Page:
JENNETT: Does that mean there is no circumstance under which you would recognise on the northern border Israel's legitimate right to defend itself?

MARLES: Well, we simply made the point that an escalation of this is something that we would be deeply concerned about and we would be particularly concerned about the impact it would have on the 20,000 Australian citizens who are in the region.

JENNETT: All right, final one that won't be attracting lots of public attention, but we keep an eye on these things in this parliament. The inaugural joint defence committee is about to be established by the parliament today. It is to be a trusted institution, never been tried before. One element of its duties would be, according to the bill, examining and being appraised of war or warlike operation. Would you, as Minister, bring that committee and its members into your confidence during the deliberations of sending Australian forces into warlike situations? This would address, in part, I would suggest, the war powers debate.

MARLES: Yeah, Greg, I think that's actually a fair way of describing it, bringing those members of the committee into our confidence. So, to be clear, the decision exists with the executive government, so there is no shift in where we see those powers lying. But we do want to bring the parliament more into play in terms of the consideration of issues around defence and certainly issues around conflict.

JENNETT: Before that decision was made by a cabinet though?

MARLES: Well, I think, as circumstances evolve, that's the important point here, and actually, when you go through Australian history, during the Second World War, the Curtin government was at pains to involve the parliament in briefings and understandings around the threats that faced Australia and the various decisions that it was making. Now it made those decisions, the power lay with the Curtin government in that moment. But it was very mindful of the role the parliament should play in this and we're, in a sense in the spirit of that, seeking to give expression to that through the establishment of this committee. And I actually think it's going to be a really significant thing in terms of the relationship between the parliament and Defence. I think you'll see a whole lot more understanding within the parliament about what Defence does.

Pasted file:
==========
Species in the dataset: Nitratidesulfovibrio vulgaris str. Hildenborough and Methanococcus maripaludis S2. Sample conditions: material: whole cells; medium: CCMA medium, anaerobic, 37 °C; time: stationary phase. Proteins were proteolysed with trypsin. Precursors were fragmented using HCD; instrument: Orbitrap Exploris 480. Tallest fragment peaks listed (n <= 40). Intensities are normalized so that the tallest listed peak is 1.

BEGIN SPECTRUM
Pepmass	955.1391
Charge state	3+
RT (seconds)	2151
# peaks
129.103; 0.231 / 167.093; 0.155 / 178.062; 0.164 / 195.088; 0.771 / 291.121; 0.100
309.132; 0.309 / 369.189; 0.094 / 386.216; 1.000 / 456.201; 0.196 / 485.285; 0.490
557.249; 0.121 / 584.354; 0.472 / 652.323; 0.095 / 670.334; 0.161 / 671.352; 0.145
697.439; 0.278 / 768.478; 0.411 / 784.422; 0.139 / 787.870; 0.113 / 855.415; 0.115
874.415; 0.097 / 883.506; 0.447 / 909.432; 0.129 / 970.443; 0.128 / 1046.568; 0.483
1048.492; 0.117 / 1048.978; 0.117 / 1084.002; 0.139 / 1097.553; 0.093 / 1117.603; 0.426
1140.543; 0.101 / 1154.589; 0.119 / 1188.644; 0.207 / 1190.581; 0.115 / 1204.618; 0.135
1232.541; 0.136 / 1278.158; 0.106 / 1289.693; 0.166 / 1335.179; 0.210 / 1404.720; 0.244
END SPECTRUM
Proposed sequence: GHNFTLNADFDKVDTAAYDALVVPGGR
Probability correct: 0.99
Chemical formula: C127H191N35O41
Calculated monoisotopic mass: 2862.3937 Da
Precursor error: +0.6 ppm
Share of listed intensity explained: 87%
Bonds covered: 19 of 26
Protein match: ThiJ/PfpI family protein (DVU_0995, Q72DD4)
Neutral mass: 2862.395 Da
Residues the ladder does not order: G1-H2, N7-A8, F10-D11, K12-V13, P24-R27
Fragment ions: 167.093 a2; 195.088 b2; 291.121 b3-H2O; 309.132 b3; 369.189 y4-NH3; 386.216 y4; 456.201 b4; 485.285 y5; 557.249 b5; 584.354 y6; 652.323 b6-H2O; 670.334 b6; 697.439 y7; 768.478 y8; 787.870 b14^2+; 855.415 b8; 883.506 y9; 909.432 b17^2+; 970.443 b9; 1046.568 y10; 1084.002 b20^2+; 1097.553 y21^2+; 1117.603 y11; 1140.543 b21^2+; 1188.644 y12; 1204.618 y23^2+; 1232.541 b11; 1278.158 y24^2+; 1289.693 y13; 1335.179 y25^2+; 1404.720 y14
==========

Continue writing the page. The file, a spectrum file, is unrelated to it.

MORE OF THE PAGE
JENNETT: What about the public, though? Because, you know, it will be within the committee's powers to say, we'll do mostly in-camera discussions with Defence officials. Obviously, it's in our interest to see more of these deliberations, not fewer of them. What’s your disposition?

MARLES: Well, no, of course. And having a public debate and public understanding and awareness about our strategic circumstances and the decisions that our governments have to make is obviously really important. But it is also true that in matters such as this, there are issues that may exist in the classified realm that cannot be spoken about publicly. Now, in that circumstance, the next best thing is that the public's representatives, those people who are in this parliament, do have access to that and can act on behalf of the public in thinking about it. And so that's what we are trying to do. Defence is the biggest area that the Commonwealth spends on itself. It's a huge part of what the Federal Government does. And so I think it's really important that we have a better understanding between the parliament and what Defence does. Our only disappointment here is that this was something that the Liberals were very keen on for a while. It seemed to be something they were promoting. They're now voting against this in a moment of complete insanity. So, this is going to be done despite the overt opposition of the Liberals in relation to this, which actually is breathtaking given that they were ones advocating for it earlier on.

JENNETT: Yeah, I don't know whether that makes it a good start for this inaugural committee to begin or not, but we'll see how it plays out. The US seems to make that system work pretty effectively. Let's see how it goes here. Richard Marles, thanks so much.

MARLES: Thanks, Greg.